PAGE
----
Tennessee governor seeks to rely more on private consultants


In this March 4, 2019 file photo, Tennessee Gov. Bill Lee delivers his first State of the State Address in Nashville, Tenn. Tennessee’s first-term Republican governor is thinking about using private consultants to help implement his political agenda despite boasting about hiring staffers for their ability to do just that. And consulting firms are lining […]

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NASHVILLE, Tenn. (AP) — Consulting firms are lining up in hopes of snagging big, taxpayer-funded contracts, as Tennessee’s first-term Republican governor considers using the private sector instead of government experts to tackle issues like health care and the opioid crisis.

Gov. Bill Lee’s request for proposals reflects his faith that the private sector is better equipped to address the state’s biggest challenges as he settles into the early stages of his first term in an elected office.

Lee, a former businessman, quietly released the call for consultants in May, shortly after the conclusion of this year’s legislative session. Now he’s reviewing applications from dozens of companies seeking to be hired to help him implement his political agenda. The administration has received 35 responses from consultants across the state since Lee first pitched the idea.

“We are always looking for ways that we can improve the efficiencies of government so that we can wisely spend taxpayer money,” Lee recently told The Associated Press.

Using the private sector to do government jobs has been a popular theme among Republican elected officials in recent years.

The preliminary paperwork suggested Lee’s office is seeking one or multiple consultant groups to work on a range of topics that the Republican campaigned on in the buildup to the November election. Those include finding ways to “provide affordable healthcare to the uninsured population,” and increase access to rural health care.

The documents also urged consultants to submit proposals on how they would “combat the opioid crisis,” address criminal justice reform, assist in economic development in rural counties and conduct a feasibility study of implementing “zero-based budgeting” for state departments.

Key details surrounding the proposed move remain largely unknown, such as how much it would cost, how much private consultants would be involved in the state’s top policy decisions and how long consultants would be involved.

While it’s not unusual for government officials to hire private consultants for particular projects, it’s rare for consultants to broadly map out key items of a governor’s agenda.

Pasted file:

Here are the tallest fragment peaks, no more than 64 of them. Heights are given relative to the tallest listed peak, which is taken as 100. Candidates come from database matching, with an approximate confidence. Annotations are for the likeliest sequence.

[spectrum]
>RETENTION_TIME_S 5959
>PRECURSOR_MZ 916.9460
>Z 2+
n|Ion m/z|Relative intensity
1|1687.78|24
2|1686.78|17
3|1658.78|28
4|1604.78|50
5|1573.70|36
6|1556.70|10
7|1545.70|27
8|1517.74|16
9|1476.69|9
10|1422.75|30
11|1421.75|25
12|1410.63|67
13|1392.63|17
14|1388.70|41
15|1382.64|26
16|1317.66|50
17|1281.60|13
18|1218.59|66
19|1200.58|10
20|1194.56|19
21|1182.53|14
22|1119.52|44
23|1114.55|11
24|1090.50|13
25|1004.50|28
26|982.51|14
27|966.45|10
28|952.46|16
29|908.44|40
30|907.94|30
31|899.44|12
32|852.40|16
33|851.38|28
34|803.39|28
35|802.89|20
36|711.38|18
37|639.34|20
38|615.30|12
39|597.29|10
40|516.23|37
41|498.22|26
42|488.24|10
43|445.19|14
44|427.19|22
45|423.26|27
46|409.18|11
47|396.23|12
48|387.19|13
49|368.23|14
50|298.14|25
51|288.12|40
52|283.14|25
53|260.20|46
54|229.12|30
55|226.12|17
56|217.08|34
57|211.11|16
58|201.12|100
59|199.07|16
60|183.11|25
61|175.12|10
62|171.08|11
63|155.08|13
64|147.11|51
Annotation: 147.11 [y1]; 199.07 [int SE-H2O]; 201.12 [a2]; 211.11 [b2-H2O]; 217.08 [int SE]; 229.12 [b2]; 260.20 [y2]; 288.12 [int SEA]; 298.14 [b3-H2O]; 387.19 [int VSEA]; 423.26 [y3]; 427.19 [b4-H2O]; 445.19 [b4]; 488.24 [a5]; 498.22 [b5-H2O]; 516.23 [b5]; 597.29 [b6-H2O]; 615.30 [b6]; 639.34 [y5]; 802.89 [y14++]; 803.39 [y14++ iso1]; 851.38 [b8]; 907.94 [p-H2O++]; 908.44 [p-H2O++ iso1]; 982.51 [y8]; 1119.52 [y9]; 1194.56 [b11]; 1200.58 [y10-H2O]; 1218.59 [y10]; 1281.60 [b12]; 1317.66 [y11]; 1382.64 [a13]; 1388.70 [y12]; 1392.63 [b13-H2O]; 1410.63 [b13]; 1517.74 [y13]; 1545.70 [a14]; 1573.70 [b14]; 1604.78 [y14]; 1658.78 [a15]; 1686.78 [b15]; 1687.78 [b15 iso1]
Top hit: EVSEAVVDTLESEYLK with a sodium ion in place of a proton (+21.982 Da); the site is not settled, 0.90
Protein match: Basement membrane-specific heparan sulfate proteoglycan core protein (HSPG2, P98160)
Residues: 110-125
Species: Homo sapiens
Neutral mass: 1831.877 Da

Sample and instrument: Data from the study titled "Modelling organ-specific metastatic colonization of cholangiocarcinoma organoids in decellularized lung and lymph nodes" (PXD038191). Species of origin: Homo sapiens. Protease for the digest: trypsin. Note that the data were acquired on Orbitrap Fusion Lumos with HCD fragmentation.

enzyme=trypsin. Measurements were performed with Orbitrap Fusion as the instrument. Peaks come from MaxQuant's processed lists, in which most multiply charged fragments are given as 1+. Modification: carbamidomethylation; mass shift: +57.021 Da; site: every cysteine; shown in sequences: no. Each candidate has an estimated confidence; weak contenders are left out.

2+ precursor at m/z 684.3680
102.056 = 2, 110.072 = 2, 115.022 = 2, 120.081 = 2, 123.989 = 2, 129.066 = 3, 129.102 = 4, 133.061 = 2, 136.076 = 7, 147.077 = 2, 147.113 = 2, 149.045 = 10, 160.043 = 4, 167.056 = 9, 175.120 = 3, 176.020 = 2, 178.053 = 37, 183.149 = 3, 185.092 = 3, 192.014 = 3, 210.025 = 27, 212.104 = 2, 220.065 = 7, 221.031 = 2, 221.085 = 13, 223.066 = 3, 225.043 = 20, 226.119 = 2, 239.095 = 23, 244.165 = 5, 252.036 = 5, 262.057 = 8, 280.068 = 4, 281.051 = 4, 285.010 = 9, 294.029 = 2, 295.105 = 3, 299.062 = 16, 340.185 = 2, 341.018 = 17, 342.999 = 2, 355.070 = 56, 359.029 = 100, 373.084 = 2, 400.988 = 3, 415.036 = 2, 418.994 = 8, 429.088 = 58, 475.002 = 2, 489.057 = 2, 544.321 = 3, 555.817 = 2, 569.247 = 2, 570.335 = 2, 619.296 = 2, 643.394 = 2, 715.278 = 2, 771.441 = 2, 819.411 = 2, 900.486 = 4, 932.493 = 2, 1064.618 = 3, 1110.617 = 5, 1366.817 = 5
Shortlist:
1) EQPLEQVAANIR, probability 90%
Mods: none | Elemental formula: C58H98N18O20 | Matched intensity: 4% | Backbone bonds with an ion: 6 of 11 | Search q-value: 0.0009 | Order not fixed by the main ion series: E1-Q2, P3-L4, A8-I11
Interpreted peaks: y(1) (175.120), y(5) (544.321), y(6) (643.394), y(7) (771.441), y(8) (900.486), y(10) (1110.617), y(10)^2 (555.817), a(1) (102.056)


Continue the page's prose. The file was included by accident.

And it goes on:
Consultants are often touted as having the “real world” experience to come up with cost-saving solutions in specialized fields. Georgia, for example, recently selected a consulting firm to develop a Medicaid waiver to address health care costs and accessibility. The firms considered all had experience working on Medicaid waivers in other states.

But some critics say relying too much on consultants carries the risk of poor oversight and possible financial mismanagement. In California, a 2018 audit of a project to develop an as-yet unbuilt high-speed rail line between Los Angeles and San Francisco found that it had a convoluted management system. Auditors recommended the state hire more full-time, experienced state employees instead of relying on the numerous outside consultants who the auditors said might not have the “best interests of the state as their primary motivation.”

“The cautionary part of this is that if (using consultants) becomes overly broad and a revenue stream for political friends, then that’s a problem,” said Kent Syler, a political science professor at Middle Tennessee State University. “But you could argue that if it is well managed and you get the expertise, it is a conservative way to do it.”

Syler said Lee’s office would have to hold the consultants accountable and provide adequate oversight to ensure taxpayer money isn’t wasted.

“I don’t think it’s wise to go outside of your political staff for the majority of your advice,” he said. “This is not a replacement for a strong team around you, but it can be a complement to them.”

When he was transitioning into public office, Lee had boasted about hiring staffers for their ability to implement his policies. In a December press release, Lee noted that his legislative personnel would do a “tremendous job representing my administration.”

Lee’s idea is still in its infancy. He has cautioned that he must be convinced that it will result in savings for the state.

“We’ll review those consultant proposals, but we haven’t made any decisions or reviewed those as of yet,” Lee said.

His call for consultants followed his bumpy victory in passing an education bill that creates state-funded education savings accounts for some families to use to cover the cost of private tuition and other expenses. Despite working with a Legislature dominated by his own party, Lee’s team struggled for weeks to secure enough support for the bill.

The newly enacted law includes a provision allowing the Department of Education to hire an outside consultant firm to manage the fees of the education savings account program.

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